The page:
Updated: Jul 9, 2021
Last time I talked about disclosure and its purpose. I also shared that having a verbal disclosure, one where information is intermittently expressed, causes further trauma. Because sexual addiction is usually hidden using lies and deception, the goal of a disclosure is to get to truth. Without truth, you will not have a foundation with which to rebuild your relationship. Some experts will say that you should not have a disclosure if you already know that you plan to divorce. I would agree with that stance. It’s a lot to go through and prepare for if you truly have no plans to stay together.
Some experts will also ask you commit to staying with your spouse for a minimum of one year after disclosure. While I understand why this is their opinion, many partners feel trapped by this agreement, especially if they learned about some deal-breaker activities during the disclosure. I believe that you have the right to decide based on what you heard, knowing how much you can deal with going forward, and the status of his recovery.
At the end of the day, you get to make the final choice. You alone know what you have lived with and when enough is enough for you.
How should you prepare for disclosure?
Seek out a coach or counselor who has been APSATS (Association of Partners of Sex Addicts Trauma Specialists) trained and certified. I say that because APSATS is a leader in training coaches and counselors using the trauma model for betrayed partners. They recognize that those who are married or in relationship with a sex addict have been traumatized and are not necessarily codependent. This is someone you will need on your side, and you will want to take your time to make sure that this person is a good fit for you.
Dan Drake and Janice Caudill, both within the APSATS community, have written some excellent materials on disclosure-how to prepare, what questions to ask, and being able to determine with your coach or counselor how you can best protect yourself during the actual disclosure process. Ultimately you want to make sure that you are not alone. This person can support you throughout this process, including the disclosure itself, if that’s what you choose. I will tell you that having someone by your side who can recognize that you need a break or to be able to speak on your behalf when you haven’t felt as though you have had a voice, is invaluable.
Dan and Janice have also written materials for the addict and his therapist to use so that he can be best prepared. The goal is for him to take the time to write out his activities in blocks of time so that they can be communicated clearly and accurately. This process could take around twelve weeks to complete.
In order to take good care of yourself during disclosure, make sure that you have been practicing grounding techniques. Have some items that you can bring from home to the disclosure itself that will bring you comfort, ie: a blanket, stuffed animal, scented candle, etc. anything that will help you relax and stay present. Your support person will be watching for any signs of anxiety, tension, dissociating, or withdrawal.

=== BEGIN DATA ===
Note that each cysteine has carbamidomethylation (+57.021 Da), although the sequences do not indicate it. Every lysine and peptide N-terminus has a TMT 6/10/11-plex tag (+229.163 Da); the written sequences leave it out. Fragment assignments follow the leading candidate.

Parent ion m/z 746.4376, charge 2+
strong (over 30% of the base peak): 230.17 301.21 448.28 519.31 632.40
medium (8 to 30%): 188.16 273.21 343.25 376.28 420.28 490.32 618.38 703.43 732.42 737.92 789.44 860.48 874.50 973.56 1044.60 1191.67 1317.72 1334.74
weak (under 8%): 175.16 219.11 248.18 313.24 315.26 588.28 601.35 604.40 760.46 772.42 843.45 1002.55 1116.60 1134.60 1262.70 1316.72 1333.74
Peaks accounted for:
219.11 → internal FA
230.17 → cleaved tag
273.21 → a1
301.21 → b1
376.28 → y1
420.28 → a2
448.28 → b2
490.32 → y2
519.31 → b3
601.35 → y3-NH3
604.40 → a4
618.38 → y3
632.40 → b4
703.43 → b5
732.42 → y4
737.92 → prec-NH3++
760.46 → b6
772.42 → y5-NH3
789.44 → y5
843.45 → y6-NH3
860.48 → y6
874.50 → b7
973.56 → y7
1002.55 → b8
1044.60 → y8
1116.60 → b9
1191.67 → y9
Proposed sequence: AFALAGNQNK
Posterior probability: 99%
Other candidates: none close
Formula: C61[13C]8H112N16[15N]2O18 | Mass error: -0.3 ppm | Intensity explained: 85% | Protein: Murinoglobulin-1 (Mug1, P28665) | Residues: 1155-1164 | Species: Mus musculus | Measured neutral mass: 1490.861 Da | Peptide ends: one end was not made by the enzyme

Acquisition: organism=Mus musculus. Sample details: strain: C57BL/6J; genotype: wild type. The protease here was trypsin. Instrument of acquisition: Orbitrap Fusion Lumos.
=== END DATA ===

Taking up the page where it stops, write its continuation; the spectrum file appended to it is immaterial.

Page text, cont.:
If you are unable to find a coach or counselor that you can trust to be with you during this process, please reach out to me. I have been through a bad disclosure and assisted with a very good disclosure. I will help you however I am able.
Now that you have an idea of how to prepare yourself, let’s look at what you can expect.
The disclosure should take place in a private, neutral place that has sufficient seating for you, your spouse, and both support people. Typically the therapist who is working with the addict will lead the disclosure. This person should have a written copy of the disclosure that will be read. You will sit in a place that is comfortable for you with your comfort items close by so that you can remain calm. Your support person should be next to you. Her job is to watch you and be attentive to your reactions as the document is read. She will have the ability to attend to your needs if you are feeling shock, pain, irritation, etc. She will also be able to call a time out and, if needed, send the addict and therapist out of the room for a few moments so that you can talk freely. Taking notes on new information or certain reactions you may have had to be reviewed later will also be her responsibility.
Once the reading is complete and you feel stable, a Polygrapher can then come in to give the addict a polygraph to make sure that all truth is out. Not everyone agrees with this procedure, but I will tell you that I believe this is one of the best ways to know that all truth has been told and you can then begin building your relationship on a new foundation of truth and honesty. It is also recommended to do a follow up periodically during the recovery stage. This helps both parties to feel safe and know that they are still moving in the right direction.
As a follow up to the disclosure, the partner can then begin preparing her Impact Letter to the addict to let him know all of the ways that his addiction has affected her. This should be done relatively soon after disclosure, but only at a time when she feels safe, knows she’ll be heard and that he is working his recovery.
More on the Impact Letter in a future post.
Disclosure itself can be a stressful process for both parties. When you approach it as prepared as possible, it can actually help to reduce the intensity, as you strive to work towards reconciliation. It is my prayer that you will take this important step towards recovery and healing for your relationship. When it's done in the right way with as much knowledge as possible, disclosure will jumpstart your healing process.
What are your thoughts about a Formal Therapeutic Disclosure?
What do you think about a polygraph as part of finding out truth?